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With $8.4 Billion Up For Grabs, Here’s How Political Ad Buyers Divvy Up Their Budgets.

The 2022 midterm political season will generate $8.4 billion in local ad dollars, according to BIA Advisory Services’ updated political ad forecast. As has been the case for eons, local over-the-air TV will garner the largest share of those dollars (44%), followed by connected TV (CTV) in second place and over-the-air radio in third. But in a shakeup on the political ad landscape, CTV – which delivers digital ad targeting capabilities in a big screen environment – will outperform digital due to the loss of third-party cookies needed for targeted display, along with social media platform crackdowns.

“We're expecting CTV to attract some spinning away from what would otherwise have gone to social or paid search advertising, as it is such an engaging platform,” BIA Advisory Services  Managing Director Rick Ducey told a webinar audience last week.

Behind that multi-billion-dollar pot of gold is a staggering number of mid-term races, including 34 U.S. Senate seats, all 435 House seats, 36 governorships, 27 secretaries of states, 27 state treasurers and 34 attorneys general. Further down the ballot, there are legislative contests in every state except Louisiana, Mississippi, New Jersey and Virginia. There are also various county elections taking place throughout the country and Florida and California will have special elections.

Since many of these races include primaries ahead of the Nov. 8 general election vote, the campaign spending spigot is already open and flowing.

While scores of seats are at stake, analysts and political experts have handicapped the races that will be the most competitive and generate a disproportionately high level of ad spending. They include Senate races in Pennsylvania, Nevada, Georgia, Arizona, North Carolina, and Wisconsin; along with governorships in Wisconsin, Georgia, Michigan, Nevada, Pennsylvania, Arizona, and Kansas, along with 15 crucial Hose races.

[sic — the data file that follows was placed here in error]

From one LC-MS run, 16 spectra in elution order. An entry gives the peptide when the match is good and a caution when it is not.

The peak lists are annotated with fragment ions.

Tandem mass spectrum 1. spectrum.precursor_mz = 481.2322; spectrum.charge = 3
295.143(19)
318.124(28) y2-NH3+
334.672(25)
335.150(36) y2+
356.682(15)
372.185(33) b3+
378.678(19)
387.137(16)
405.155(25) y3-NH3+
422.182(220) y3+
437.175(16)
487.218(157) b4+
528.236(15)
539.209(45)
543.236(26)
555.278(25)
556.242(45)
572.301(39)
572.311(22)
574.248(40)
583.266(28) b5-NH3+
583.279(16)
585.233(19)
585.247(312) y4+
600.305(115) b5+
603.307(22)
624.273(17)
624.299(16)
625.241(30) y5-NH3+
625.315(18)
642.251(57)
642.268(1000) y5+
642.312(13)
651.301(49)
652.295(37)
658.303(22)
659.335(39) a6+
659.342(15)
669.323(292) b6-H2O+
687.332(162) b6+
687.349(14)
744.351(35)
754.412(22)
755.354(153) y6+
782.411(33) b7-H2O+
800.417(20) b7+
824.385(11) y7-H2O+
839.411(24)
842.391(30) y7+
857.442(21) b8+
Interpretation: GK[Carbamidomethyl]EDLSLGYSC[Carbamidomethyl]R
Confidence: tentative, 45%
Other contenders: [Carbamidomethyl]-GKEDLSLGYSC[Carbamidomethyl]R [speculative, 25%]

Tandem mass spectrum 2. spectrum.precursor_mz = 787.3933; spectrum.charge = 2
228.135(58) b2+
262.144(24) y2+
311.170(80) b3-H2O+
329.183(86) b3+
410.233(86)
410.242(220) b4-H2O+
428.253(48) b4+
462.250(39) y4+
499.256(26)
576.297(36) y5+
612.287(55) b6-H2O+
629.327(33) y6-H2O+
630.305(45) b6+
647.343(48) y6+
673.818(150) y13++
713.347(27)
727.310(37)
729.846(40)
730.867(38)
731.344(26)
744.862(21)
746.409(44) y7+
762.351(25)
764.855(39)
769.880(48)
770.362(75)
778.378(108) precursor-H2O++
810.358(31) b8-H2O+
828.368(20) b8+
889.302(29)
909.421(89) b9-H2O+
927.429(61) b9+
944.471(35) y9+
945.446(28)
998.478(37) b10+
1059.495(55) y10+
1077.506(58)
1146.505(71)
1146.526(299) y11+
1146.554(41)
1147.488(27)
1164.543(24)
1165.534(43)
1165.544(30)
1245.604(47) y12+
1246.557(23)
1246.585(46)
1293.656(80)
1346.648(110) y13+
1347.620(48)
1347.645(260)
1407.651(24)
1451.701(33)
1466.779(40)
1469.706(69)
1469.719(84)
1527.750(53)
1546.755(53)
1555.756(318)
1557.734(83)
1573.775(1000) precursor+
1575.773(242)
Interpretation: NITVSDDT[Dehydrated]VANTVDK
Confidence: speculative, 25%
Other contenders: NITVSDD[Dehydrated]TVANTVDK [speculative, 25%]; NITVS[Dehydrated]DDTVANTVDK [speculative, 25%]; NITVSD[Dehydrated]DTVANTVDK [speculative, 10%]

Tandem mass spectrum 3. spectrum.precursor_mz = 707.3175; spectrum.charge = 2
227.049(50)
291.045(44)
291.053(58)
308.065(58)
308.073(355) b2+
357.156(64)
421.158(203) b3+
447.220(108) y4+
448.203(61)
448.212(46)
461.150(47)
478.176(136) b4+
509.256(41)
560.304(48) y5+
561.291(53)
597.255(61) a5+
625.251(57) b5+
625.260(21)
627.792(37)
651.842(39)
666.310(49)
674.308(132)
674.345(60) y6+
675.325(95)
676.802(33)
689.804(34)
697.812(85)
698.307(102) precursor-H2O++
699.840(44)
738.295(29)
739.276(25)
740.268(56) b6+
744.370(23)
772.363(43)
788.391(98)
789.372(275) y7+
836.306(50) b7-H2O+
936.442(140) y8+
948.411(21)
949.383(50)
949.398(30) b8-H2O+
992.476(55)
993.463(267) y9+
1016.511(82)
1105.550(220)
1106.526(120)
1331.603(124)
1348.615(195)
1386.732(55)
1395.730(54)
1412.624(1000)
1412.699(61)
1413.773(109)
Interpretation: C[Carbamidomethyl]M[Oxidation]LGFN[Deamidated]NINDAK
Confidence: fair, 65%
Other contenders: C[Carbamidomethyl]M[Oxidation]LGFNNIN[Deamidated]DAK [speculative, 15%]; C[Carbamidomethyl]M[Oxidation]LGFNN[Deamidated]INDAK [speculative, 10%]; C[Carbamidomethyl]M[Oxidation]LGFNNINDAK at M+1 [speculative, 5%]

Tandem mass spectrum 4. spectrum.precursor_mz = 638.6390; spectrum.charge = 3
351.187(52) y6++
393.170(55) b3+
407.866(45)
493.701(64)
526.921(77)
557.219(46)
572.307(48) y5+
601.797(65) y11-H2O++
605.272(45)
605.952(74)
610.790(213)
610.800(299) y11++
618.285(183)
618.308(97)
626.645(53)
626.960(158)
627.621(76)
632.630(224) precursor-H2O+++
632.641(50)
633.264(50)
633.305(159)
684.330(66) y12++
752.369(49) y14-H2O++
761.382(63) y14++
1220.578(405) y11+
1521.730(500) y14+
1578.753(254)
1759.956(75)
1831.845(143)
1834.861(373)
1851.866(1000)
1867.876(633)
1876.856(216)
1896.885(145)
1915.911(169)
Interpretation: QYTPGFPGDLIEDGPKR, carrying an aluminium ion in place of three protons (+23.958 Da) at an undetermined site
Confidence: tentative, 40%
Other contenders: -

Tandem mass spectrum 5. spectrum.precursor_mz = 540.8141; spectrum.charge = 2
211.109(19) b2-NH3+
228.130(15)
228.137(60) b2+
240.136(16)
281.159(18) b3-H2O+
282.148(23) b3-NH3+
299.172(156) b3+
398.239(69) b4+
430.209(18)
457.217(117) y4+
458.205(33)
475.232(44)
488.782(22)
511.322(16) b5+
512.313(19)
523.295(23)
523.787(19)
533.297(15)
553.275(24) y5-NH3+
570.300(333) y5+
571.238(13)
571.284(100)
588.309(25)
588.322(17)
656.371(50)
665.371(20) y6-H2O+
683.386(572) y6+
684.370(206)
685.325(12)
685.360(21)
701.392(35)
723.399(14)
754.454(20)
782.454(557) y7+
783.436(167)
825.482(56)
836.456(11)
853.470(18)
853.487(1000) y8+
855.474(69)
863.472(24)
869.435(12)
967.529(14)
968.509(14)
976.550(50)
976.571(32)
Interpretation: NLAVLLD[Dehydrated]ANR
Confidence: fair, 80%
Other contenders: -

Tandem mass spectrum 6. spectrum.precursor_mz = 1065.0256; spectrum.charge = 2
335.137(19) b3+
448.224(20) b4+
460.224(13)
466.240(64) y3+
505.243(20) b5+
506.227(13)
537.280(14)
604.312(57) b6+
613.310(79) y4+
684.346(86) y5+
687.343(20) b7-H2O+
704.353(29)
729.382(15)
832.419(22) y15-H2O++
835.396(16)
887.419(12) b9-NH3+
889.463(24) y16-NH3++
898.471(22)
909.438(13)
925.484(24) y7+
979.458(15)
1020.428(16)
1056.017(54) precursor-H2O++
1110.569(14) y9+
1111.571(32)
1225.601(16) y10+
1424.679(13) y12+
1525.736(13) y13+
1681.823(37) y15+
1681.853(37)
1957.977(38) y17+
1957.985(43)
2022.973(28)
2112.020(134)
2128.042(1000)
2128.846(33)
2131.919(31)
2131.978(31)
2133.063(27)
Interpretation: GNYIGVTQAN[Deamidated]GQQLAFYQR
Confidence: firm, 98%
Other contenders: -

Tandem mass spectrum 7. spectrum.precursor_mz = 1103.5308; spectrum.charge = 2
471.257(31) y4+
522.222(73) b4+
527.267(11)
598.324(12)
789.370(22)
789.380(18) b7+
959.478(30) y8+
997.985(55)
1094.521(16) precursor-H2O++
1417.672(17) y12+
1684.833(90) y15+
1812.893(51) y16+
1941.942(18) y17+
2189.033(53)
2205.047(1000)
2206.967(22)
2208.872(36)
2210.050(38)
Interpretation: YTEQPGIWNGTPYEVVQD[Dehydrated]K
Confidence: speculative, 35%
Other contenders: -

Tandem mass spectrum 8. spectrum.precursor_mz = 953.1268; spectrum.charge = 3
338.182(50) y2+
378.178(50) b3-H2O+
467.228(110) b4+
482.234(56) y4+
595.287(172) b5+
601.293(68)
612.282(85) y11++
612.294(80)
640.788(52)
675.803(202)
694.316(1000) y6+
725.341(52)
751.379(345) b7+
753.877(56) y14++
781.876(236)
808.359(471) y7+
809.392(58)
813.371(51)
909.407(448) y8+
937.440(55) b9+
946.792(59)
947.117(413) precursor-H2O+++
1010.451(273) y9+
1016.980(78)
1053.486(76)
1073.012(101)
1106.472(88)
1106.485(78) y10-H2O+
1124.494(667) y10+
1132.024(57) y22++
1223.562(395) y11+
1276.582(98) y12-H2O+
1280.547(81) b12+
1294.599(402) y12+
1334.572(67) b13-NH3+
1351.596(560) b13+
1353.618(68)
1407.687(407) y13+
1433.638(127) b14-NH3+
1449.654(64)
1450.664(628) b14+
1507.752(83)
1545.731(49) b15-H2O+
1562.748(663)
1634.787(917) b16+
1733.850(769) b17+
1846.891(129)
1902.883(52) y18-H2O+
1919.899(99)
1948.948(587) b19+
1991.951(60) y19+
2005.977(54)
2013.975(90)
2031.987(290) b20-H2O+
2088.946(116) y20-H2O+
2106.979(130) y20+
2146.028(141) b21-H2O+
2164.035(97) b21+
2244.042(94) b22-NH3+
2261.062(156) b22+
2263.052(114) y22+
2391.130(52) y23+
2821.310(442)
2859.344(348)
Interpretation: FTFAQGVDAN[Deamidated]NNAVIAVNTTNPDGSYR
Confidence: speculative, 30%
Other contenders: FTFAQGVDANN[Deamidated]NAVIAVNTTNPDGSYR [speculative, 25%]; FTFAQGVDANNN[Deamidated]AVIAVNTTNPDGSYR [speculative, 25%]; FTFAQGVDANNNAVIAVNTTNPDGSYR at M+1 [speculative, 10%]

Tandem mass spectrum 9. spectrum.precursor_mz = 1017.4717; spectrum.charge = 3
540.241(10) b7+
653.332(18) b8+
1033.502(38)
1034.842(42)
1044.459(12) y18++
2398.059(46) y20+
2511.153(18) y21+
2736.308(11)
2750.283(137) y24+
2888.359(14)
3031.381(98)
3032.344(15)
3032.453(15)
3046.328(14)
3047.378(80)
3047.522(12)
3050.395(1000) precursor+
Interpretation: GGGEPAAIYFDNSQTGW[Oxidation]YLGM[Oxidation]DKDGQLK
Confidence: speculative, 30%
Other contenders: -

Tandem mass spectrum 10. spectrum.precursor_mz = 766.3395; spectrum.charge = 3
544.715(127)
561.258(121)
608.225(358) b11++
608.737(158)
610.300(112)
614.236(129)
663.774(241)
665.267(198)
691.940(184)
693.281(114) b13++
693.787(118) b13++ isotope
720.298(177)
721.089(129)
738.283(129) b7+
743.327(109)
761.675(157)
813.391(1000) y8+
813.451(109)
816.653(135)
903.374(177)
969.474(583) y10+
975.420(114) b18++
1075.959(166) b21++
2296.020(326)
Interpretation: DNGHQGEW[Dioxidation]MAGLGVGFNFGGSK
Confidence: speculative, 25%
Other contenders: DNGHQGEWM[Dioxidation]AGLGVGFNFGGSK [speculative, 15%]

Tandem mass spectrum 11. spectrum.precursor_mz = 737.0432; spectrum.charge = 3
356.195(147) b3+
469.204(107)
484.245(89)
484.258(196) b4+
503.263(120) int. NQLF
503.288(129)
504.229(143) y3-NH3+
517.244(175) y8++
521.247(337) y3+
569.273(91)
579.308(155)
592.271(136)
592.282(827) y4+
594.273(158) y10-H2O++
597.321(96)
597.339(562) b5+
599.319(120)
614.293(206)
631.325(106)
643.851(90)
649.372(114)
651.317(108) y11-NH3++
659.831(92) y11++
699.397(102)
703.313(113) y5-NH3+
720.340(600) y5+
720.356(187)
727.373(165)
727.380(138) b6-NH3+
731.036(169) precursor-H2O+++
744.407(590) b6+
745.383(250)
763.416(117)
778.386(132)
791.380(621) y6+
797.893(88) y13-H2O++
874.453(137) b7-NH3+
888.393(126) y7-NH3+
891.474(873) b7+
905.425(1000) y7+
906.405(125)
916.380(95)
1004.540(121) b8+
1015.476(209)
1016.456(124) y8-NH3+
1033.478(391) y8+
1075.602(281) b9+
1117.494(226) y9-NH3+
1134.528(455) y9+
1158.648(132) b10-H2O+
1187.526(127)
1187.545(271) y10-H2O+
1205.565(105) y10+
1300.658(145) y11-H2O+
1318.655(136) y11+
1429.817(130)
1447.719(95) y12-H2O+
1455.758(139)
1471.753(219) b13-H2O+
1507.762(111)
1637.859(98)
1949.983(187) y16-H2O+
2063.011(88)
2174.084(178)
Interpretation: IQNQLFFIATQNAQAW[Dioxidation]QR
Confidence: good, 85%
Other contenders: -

Political Ad Machine ‘Always Open For Business’

Unlike most major categories, political isn’t impacted by the economy.

“The factory in Washington doesn't shut down very often, it's always open for business,” Ducey said. “It's really good from a media perspective.”

Making the category even more lucrative for media owners is there are far more entities buying advertising that just the candidates themselves. “For every two people on the ballot, you're looking at somewhere in the neighborhood of 10 advertisers and in some cases, more than that,” said Evan Tracey, Senior VP for Client Strategy at political ad agency National Media.

Tracey and Bud Jackson, owner of political advertising consultancy Jackson Media Group, agreed that TV remains the top choice for campaigns. And that approach isn’t likely to change in this election, they said during "Win the Ad Race: Insights from Political Advertising Experts,” presented by Marketron. Tracey, however, noted that radio plays an important role in the media mix. “I personally have always been a huge fan of radio and continue to be,” he said, pointing to its ability to reach voters in their cars and to target voter segments with specific radio formats. “Whether it's 18-to-24-year-old males listening to sports radio for their gambling tips, or news, traffic and weather, those are still really reliable ways to reach likely voters.”

At the same time, the two political consultants reminded the webinar audience that there is a deliberate pacing employed by ad buyers and radio is generally used later in the campaign to reach voters who don’t make up their minds until late in the game.

While TV remains the go-to medium, there are multiple factors that go into the media equation for political campaigns. “It depends on the media market, the costs, the race that you're running for your strategic objectives… In some races, even the congressional level and down, it has to be something else, because TV just isn't in their grasp in terms of being affordable,” Jackson explained.

With political campaigns often simply repurposing the last election playbook “adjusted for inflation,” as Tracey put it, super PACs are far more willing to trying something different. “They can take a few more risks, they can try and do some things that maybe candidates won't touch because it takes away from the core blocking and tackling,” Tracey said. “So, don't be afraid to look at some innovative and new things because there may be a super PAC out there that may say, ‘This might be worth a try.’”

He also said radio can do a better job marketing its audience to political ad buyers and making it easier to transact. And he urged radio to be patient. “That's one of those places where a lot of that late money will flow. And that late money is significant.”

Jackson singled out news/talk radio as a fertile ground to reach active voters. “People that are actually going to vote are more in tune with local news,” Jackson said.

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